I would imagine that it would be huge. Mario and Zelda fans, among others, cry out for innovation and often get it, but also complain about new things that they don’t like. Most recently, Dragon Quest IX—the first mainline Dragon Quest to debut on a handheld—has encountered some backlash from dedicated fans. And of course, the Final Fantasy series is not exempt from this, despite its reputation for drastic change from installment to installment; the black sheep of that family include FFVIII with its Junction system, FFXII with its MMO-like trappings, and FFXI and FFXIV, which are MMOs.

Many hardcore gamers seem to crave innovation, but this doesn’t always translate to big hits, or even enjoyable games. Familiarity is a staple that many game series rely on—not just big hits like Pokemon, but also those with smaller yet dedicated fanbases. In any other medium, this same demand for innovation would be silly. Long-running TV shows like Wheel of Fortune may change some over time, and authors like Stephen King hone their craft over several years, but for the most part, people tend to follow specific entertainments (and entertainers) because they continually provide things that they like. I understand that video games, being a technology-dependent medium, are a little different, but there’s nothing wrong with following a series that doesn’t change very much. Innovation is all well and good, but so are high-quality stalwarts, and I hope that they’ll continue to stick around.

Chocobo Comparisons, Part One: Facing Worlds

First off, apologies for not posting in awhile. I had some computer problems to deal with, mixed in with some real-life stuff along the way. On top of that, I’ve also been enraptured by two excellent RPGs.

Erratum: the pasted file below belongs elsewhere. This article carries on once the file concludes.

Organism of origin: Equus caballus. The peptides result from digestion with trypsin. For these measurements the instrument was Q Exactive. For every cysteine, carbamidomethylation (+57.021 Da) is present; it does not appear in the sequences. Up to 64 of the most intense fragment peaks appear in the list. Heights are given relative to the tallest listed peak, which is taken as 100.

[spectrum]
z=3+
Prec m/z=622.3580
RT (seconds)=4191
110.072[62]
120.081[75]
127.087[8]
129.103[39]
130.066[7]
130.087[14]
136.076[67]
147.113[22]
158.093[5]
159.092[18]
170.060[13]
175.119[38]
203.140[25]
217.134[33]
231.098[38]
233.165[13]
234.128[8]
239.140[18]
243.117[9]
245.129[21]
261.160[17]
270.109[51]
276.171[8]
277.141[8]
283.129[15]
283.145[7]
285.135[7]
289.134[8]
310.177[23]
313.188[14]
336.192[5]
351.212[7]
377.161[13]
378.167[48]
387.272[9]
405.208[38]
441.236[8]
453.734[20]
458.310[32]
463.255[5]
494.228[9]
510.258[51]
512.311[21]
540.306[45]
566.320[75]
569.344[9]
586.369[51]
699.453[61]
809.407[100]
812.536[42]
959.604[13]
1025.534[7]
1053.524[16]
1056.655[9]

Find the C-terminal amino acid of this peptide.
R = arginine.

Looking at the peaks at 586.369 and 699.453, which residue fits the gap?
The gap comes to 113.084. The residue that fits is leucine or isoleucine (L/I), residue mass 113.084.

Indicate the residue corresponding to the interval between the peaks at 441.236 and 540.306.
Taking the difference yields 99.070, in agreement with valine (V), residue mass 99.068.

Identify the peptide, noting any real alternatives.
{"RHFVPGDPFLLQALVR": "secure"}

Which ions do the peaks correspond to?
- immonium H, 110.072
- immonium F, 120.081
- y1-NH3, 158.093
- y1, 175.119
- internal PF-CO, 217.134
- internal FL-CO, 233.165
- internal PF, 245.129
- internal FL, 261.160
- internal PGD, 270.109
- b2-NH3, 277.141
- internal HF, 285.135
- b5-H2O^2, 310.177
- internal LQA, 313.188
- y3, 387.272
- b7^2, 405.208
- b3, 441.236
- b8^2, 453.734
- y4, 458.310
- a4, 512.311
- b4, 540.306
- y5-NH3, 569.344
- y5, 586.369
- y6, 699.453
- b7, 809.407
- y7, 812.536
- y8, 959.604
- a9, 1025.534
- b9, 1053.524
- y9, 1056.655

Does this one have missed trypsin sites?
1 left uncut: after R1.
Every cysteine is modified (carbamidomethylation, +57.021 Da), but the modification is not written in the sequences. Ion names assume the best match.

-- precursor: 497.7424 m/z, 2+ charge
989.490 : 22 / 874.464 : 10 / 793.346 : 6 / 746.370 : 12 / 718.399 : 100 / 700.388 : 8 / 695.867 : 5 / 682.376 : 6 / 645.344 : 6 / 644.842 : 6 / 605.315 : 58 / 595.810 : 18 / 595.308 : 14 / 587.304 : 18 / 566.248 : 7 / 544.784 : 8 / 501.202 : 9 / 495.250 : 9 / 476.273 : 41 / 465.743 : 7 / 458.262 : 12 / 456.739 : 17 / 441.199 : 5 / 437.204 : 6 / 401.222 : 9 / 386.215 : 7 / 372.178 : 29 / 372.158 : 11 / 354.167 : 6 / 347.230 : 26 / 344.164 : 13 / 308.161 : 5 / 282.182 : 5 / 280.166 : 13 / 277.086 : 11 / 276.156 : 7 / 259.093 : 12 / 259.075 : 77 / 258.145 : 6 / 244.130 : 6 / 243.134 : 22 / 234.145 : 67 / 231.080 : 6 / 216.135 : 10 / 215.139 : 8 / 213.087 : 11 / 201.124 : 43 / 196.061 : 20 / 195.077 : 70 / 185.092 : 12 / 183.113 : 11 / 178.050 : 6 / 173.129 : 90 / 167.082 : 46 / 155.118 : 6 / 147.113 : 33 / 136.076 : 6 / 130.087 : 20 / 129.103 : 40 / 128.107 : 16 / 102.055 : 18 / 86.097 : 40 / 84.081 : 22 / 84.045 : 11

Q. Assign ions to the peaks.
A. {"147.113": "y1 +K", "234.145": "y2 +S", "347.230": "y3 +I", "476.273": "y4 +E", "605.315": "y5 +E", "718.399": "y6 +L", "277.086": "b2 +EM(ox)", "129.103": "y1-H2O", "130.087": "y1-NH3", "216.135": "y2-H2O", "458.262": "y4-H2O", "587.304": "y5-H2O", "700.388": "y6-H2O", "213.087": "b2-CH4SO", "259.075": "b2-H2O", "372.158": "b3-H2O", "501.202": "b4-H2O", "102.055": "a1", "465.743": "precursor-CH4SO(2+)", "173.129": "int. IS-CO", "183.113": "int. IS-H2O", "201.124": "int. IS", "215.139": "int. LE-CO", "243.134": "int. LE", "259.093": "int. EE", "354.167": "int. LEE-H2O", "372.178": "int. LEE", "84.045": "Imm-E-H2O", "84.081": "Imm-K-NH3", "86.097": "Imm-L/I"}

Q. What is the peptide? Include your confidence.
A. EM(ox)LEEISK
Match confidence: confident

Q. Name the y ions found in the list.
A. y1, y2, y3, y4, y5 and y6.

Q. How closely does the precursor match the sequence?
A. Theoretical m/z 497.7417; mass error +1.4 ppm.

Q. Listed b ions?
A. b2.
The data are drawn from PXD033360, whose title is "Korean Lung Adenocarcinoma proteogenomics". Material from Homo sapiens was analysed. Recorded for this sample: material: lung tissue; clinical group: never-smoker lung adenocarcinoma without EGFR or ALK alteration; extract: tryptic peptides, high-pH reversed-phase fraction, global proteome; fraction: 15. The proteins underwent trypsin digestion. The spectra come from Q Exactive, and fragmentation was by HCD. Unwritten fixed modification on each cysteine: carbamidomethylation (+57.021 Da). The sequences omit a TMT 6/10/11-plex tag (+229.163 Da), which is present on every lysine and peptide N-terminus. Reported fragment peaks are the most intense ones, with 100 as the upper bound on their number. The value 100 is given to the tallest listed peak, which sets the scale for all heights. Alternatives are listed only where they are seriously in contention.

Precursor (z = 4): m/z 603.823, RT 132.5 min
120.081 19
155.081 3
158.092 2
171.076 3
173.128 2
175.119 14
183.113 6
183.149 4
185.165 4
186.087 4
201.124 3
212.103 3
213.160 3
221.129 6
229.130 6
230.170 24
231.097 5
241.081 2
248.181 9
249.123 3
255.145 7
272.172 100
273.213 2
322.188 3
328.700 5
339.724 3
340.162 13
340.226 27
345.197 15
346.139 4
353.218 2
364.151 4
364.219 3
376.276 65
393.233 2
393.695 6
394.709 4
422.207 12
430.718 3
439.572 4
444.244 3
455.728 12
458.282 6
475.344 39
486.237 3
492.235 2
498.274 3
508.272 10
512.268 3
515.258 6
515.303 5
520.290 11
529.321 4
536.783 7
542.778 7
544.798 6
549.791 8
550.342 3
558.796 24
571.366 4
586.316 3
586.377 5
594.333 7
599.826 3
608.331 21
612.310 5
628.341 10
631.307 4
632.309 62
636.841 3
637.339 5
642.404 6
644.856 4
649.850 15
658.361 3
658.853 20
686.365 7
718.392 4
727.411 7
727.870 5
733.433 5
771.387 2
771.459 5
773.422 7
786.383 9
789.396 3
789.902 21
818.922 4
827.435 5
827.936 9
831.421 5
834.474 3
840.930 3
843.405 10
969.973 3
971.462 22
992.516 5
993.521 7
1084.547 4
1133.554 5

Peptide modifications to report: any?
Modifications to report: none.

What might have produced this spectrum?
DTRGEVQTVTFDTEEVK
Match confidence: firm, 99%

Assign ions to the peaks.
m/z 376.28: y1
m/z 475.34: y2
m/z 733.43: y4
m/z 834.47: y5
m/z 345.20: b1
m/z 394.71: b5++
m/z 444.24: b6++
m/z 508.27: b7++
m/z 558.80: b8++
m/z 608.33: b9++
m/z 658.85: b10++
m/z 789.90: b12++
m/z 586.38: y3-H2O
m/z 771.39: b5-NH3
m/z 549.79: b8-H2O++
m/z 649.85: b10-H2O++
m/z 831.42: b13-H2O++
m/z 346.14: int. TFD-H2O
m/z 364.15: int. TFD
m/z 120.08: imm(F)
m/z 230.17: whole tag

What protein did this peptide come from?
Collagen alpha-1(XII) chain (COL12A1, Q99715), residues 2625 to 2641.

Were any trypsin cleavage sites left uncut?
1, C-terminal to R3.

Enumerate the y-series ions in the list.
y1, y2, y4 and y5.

Serph, the hero of Digital Devil Saga

Serph, the hero of Digital Devil Saga

Right now, it seems like I’m nearing the end of Shin Megami Tensei: Digital Devil Saga, and I know that’s the case with Final Fantasy Fables: Chocobo’s Dungeon (aka Chocobo’s Mysterious Dungeon: The Labyrinth of Lost Time). I started the former first, taking an initial dip into the one franchise which occupies my backlog more than any other, then the second afterwards, wanting something more lighthearted in tone to balance against the darker game. However, although they are certainly very different games in atmosphere—not to mention style, as Digital Devil Saga is your standard turn-based affair and Chocobo’s Dungeon is a roguelike—I eventually noticed that these two have far more in common than meets the eye in terms of story.

Digital Devil Saga centers around Serph and the group of fighters he leads, the Embryon. They live in the desolate Junkyard where tribes fight one another for the right to go to Nirvana; all this is overseen by the Karma Temple, which is headquartered in a tall, towering structure at the center of the environs. Serph’s world begins to change when a mysterious girl with strange powers emerges from a cocoon-like thing in the middle of a battlefield. He and the rest of the Junkyard’s inhabitants gain the ability to transform into the beastlike Atma, and little by little they start to see their world in a different light.